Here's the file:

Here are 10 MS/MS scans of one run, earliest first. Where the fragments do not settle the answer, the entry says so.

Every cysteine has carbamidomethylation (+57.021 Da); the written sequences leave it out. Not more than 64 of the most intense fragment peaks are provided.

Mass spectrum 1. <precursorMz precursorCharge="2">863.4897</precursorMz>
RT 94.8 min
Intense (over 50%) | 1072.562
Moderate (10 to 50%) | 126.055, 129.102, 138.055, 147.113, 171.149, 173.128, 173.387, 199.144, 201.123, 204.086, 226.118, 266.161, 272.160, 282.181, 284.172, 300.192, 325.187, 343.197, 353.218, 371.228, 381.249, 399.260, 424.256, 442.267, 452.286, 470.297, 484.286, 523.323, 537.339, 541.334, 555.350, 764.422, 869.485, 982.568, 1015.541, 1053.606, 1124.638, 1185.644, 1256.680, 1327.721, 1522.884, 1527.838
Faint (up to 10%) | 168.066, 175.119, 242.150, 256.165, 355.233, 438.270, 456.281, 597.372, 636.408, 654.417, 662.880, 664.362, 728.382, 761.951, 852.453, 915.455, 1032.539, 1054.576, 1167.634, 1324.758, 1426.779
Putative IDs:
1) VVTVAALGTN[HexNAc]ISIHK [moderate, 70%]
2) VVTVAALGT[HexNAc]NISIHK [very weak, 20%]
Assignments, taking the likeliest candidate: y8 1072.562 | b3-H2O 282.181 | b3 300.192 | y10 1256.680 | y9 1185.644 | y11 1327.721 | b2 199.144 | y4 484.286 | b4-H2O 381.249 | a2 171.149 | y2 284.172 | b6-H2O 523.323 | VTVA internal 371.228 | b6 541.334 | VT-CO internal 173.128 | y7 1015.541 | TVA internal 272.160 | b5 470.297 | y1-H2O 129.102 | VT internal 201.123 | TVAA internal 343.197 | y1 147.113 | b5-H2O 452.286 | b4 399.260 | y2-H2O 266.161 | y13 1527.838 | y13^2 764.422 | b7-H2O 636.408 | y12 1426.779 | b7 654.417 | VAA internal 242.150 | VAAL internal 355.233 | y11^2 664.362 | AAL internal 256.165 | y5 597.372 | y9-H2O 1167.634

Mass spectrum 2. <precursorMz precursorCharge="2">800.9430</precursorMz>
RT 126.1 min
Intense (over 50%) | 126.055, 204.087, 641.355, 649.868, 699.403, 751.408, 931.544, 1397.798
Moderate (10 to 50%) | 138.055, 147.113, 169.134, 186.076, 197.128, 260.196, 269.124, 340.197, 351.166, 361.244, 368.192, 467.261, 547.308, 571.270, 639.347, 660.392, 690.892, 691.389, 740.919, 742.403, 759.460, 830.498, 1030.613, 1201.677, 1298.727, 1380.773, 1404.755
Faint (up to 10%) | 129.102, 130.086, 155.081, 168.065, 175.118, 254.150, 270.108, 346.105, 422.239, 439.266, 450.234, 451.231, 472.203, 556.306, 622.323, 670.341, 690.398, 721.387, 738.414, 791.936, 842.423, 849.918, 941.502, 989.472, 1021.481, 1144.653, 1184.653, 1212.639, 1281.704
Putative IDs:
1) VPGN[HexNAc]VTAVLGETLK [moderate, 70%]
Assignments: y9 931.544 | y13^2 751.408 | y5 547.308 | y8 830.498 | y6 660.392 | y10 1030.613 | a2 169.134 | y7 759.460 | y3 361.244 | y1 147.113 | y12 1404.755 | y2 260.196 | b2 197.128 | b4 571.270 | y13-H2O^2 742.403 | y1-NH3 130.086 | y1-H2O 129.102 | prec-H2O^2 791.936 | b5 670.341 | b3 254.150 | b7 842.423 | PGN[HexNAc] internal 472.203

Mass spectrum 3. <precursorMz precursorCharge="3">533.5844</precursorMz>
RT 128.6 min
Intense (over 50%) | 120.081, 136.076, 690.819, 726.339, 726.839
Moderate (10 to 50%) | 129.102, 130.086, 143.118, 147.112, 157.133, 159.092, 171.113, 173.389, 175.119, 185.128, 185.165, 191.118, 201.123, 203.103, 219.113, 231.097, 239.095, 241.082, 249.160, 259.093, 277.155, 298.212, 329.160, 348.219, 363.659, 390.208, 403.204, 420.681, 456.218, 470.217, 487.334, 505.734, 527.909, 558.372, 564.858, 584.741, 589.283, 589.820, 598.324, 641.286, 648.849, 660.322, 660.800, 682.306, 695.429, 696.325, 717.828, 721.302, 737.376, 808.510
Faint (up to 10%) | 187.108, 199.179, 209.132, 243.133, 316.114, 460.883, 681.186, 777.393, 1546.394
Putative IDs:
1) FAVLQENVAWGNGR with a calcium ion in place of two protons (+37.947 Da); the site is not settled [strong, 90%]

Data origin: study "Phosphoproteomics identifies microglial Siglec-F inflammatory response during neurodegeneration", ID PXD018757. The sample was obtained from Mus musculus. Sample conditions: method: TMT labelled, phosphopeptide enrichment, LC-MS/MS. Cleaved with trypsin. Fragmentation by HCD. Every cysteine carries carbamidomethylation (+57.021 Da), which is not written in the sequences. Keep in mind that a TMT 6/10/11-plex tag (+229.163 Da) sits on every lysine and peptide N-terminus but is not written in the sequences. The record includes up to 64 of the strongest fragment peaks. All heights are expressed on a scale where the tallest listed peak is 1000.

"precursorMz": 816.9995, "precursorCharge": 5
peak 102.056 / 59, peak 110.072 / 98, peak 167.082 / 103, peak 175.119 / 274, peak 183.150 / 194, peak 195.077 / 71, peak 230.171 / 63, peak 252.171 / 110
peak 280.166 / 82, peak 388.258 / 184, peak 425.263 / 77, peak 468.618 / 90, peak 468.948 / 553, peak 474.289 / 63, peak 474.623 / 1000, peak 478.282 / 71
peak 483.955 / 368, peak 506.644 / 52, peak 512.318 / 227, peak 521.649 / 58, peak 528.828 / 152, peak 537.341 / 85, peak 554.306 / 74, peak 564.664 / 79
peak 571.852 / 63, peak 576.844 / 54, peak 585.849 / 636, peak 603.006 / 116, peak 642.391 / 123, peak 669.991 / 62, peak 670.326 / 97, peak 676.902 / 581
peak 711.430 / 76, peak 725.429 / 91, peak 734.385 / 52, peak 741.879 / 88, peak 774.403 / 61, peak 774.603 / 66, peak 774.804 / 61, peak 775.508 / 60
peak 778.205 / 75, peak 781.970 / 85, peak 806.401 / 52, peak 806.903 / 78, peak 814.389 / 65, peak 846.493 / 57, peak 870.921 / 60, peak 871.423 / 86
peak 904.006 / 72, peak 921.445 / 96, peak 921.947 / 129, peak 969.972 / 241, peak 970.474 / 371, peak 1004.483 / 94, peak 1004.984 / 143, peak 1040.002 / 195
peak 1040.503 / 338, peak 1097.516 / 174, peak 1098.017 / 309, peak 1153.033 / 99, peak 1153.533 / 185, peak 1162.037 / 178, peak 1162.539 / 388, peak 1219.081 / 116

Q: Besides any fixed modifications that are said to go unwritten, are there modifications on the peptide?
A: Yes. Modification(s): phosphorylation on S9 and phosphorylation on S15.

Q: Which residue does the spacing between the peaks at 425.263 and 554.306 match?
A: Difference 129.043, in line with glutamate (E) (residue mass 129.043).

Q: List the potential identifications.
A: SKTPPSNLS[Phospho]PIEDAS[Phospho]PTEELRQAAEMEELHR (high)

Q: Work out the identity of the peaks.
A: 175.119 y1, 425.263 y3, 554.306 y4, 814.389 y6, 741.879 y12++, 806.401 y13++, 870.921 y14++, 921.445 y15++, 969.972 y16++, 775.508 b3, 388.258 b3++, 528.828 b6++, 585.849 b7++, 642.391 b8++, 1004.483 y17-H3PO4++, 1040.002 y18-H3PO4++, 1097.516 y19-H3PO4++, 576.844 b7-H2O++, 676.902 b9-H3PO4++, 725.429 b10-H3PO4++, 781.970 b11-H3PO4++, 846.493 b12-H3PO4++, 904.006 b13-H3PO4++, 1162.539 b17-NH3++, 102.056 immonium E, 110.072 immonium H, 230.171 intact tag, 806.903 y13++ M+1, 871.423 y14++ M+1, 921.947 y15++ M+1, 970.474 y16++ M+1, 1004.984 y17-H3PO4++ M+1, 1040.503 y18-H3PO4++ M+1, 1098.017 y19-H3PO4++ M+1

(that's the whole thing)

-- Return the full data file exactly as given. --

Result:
Here are 10 MS/MS scans of one run, earliest first. Where the fragments do not settle the answer, the entry says so.

Every cysteine has carbamidomethylation (+57.021 Da); the written sequences leave it out. Not more than 64 of the most intense fragment peaks are provided.

Mass spectrum 1. <precursorMz precursorCharge="2">863.4897</precursorMz>
RT 94.8 min
Intense (over 50%) | 1072.562
Moderate (10 to 50%) | 126.055, 129.102, 138.055, 147.113, 171.149, 173.128, 173.387, 199.144, 201.123, 204.086, 226.118, 266.161, 272.160, 282.181, 284.172, 300.192, 325.187, 343.197, 353.218, 371.228, 381.249, 399.260, 424.256, 442.267, 452.286, 470.297, 484.286, 523.323, 537.339, 541.334, 555.350, 764.422, 869.485, 982.568, 1015.541, 1053.606, 1124.638, 1185.644, 1256.680, 1327.721, 1522.884, 1527.838
Faint (up to 10%) | 168.066, 175.119, 242.150, 256.165, 355.233, 438.270, 456.281, 597.372, 636.408, 654.417, 662.880, 664.362, 728.382, 761.951, 852.453, 915.455, 1032.539, 1054.576, 1167.634, 1324.758, 1426.779
Putative IDs:
1) VVTVAALGTN[HexNAc]ISIHK [moderate, 70%]
2) VVTVAALGT[HexNAc]NISIHK [very weak, 20%]
Assignments, taking the likeliest candidate: y8 1072.562 | b3-H2O 282.181 | b3 300.192 | y10 1256.680 | y9 1185.644 | y11 1327.721 | b2 199.144 | y4 484.286 | b4-H2O 381.249 | a2 171.149 | y2 284.172 | b6-H2O 523.323 | VTVA internal 371.228 | b6 541.334 | VT-CO internal 173.128 | y7 1015.541 | TVA internal 272.160 | b5 470.297 | y1-H2O 129.102 | VT internal 201.123 | TVAA internal 343.197 | y1 147.113 | b5-H2O 452.286 | b4 399.260 | y2-H2O 266.161 | y13 1527.838 | y13^2 764.422 | b7-H2O 636.408 | y12 1426.779 | b7 654.417 | VAA internal 242.150 | VAAL internal 355.233 | y11^2 664.362 | AAL internal 256.165 | y5 597.372 | y9-H2O 1167.634

Mass spectrum 2. <precursorMz precursorCharge="2">800.9430</precursorMz>
RT 126.1 min
Intense (over 50%) | 126.055, 204.087, 641.355, 649.868, 699.403, 751.408, 931.544, 1397.798
Moderate (10 to 50%) | 138.055, 147.113, 169.134, 186.076, 197.128, 260.196, 269.124, 340.197, 351.166, 361.244, 368.192, 467.261, 547.308, 571.270, 639.347, 660.392, 690.892, 691.389, 740.919, 742.403, 759.460, 830.498, 1030.613, 1201.677, 1298.727, 1380.773, 1404.755
Faint (up to 10%) | 129.102, 130.086, 155.081, 168.065, 175.118, 254.150, 270.108, 346.105, 422.239, 439.266, 450.234, 451.231, 472.203, 556.306, 622.323, 670.341, 690.398, 721.387, 738.414, 791.936, 842.423, 849.918, 941.502, 989.472, 1021.481, 1144.653, 1184.653, 1212.639, 1281.704
Putative IDs:
1) VPGN[HexNAc]VTAVLGETLK [moderate, 70%]
Assignments: y9 931.544 | y13^2 751.408 | y5 547.308 | y8 830.498 | y6 660.392 | y10 1030.613 | a2 169.134 | y7 759.460 | y3 361.244 | y1 147.113 | y12 1404.755 | y2 260.196 | b2 197.128 | b4 571.270 | y13-H2O^2 742.403 | y1-NH3 130.086 | y1-H2O 129.102 | prec-H2O^2 791.936 | b5 670.341 | b3 254.150 | b7 842.423 | PGN[HexNAc] internal 472.203

Mass spectrum 3. <precursorMz precursorCharge="3">533.5844</precursorMz>
RT 128.6 min
Intense (over 50%) | 120.081, 136.076, 690.819, 726.339, 726.839
Moderate (10 to 50%) | 129.102, 130.086, 143.118, 147.112, 157.133, 159.092, 171.113, 173.389, 175.119, 185.128, 185.165, 191.118, 201.123, 203.103, 219.113, 231.097, 239.095, 241.082, 249.160, 259.093, 277.155, 298.212, 329.160, 348.219, 363.659, 390.208, 403.204, 420.681, 456.218, 470.217, 487.334, 505.734, 527.909, 558.372, 564.858, 584.741, 589.283, 589.820, 598.324, 641.286, 648.849, 660.322, 660.800, 682.306, 695.429, 696.325, 717.828, 721.302, 737.376, 808.510
Faint (up to 10%) | 187.108, 199.179, 209.132, 243.133, 316.114, 460.883, 681.186, 777.393, 1546.394
Putative IDs:
1) FAVLQENVAWGNGR with a calcium ion in place of two protons (+37.947 Da); the site is not settled [strong, 90%]

Data origin: study "Phosphoproteomics identifies microglial Siglec-F inflammatory response during neurodegeneration", ID PXD018757. The sample was obtained from Mus musculus. Sample conditions: method: TMT labelled, phosphopeptide enrichment, LC-MS/MS. Cleaved with trypsin. Fragmentation by HCD. Every cysteine carries carbamidomethylation (+57.021 Da), which is not written in the sequences. Keep in mind that a TMT 6/10/11-plex tag (+229.163 Da) sits on every lysine and peptide N-terminus but is not written in the sequences. The record includes up to 64 of the strongest fragment peaks. All heights are expressed on a scale where the tallest listed peak is 1000.

"precursorMz": 816.9995, "precursorCharge": 5
peak 102.056 / 59, peak 110.072 / 98, peak 167.082 / 103, peak 175.119 / 274, peak 183.150 / 194, peak 195.077 / 71, peak 230.171 / 63, peak 252.171 / 110
peak 280.166 / 82, peak 388.258 / 184, peak 425.263 / 77, peak 468.618 / 90, peak 468.948 / 553, peak 474.289 / 63, peak 474.623 / 1000, peak 478.282 / 71
peak 483.955 / 368, peak 506.644 / 52, peak 512.318 / 227, peak 521.649 / 58, peak 528.828 / 152, peak 537.341 / 85, peak 554.306 / 74, peak 564.664 / 79
peak 571.852 / 63, peak 576.844 / 54, peak 585.849 / 636, peak 603.006 / 116, peak 642.391 / 123, peak 669.991 / 62, peak 670.326 / 97, peak 676.902 / 581
peak 711.430 / 76, peak 725.429 / 91, peak 734.385 / 52, peak 741.879 / 88, peak 774.403 / 61, peak 774.603 / 66, peak 774.804 / 61, peak 775.508 / 60
peak 778.205 / 75, peak 781.970 / 85, peak 806.401 / 52, peak 806.903 / 78, peak 814.389 / 65, peak 846.493 / 57, peak 870.921 / 60, peak 871.423 / 86
peak 904.006 / 72, peak 921.445 / 96, peak 921.947 / 129, peak 969.972 / 241, peak 970.474 / 371, peak 1004.483 / 94, peak 1004.984 / 143, peak 1040.002 / 195
peak 1040.503 / 338, peak 1097.516 / 174, peak 1098.017 / 309, peak 1153.033 / 99, peak 1153.533 / 185, peak 1162.037 / 178, peak 1162.539 / 388, peak 1219.081 / 116

Q: Besides any fixed modifications that are said to go unwritten, are there modifications on the peptide?
A: Yes. Modification(s): phosphorylation on S9 and phosphorylation on S15.

Q: Which residue does the spacing between the peaks at 425.263 and 554.306 match?
A: Difference 129.043, in line with glutamate (E) (residue mass 129.043).

Q: List the potential identifications.
A: SKTPPSNLS[Phospho]PIEDAS[Phospho]PTEELRQAAEMEELHR (high)

Q: Work out the identity of the peaks.
A: 175.119 y1, 425.263 y3, 554.306 y4, 814.389 y6, 741.879 y12++, 806.401 y13++, 870.921 y14++, 921.445 y15++, 969.972 y16++, 775.508 b3, 388.258 b3++, 528.828 b6++, 585.849 b7++, 642.391 b8++, 1004.483 y17-H3PO4++, 1040.002 y18-H3PO4++, 1097.516 y19-H3PO4++, 576.844 b7-H2O++, 676.902 b9-H3PO4++, 725.429 b10-H3PO4++, 781.970 b11-H3PO4++, 846.493 b12-H3PO4++, 904.006 b13-H3PO4++, 1162.539 b17-NH3++, 102.056 immonium E, 110.072 immonium H, 230.171 intact tag, 806.903 y13++ M+1, 871.423 y14++ M+1, 921.947 y15++ M+1, 970.474 y16++ M+1, 1004.984 y17-H3PO4++ M+1, 1040.503 y18-H3PO4++ M+1, 1098.017 y19-H3PO4++ M+1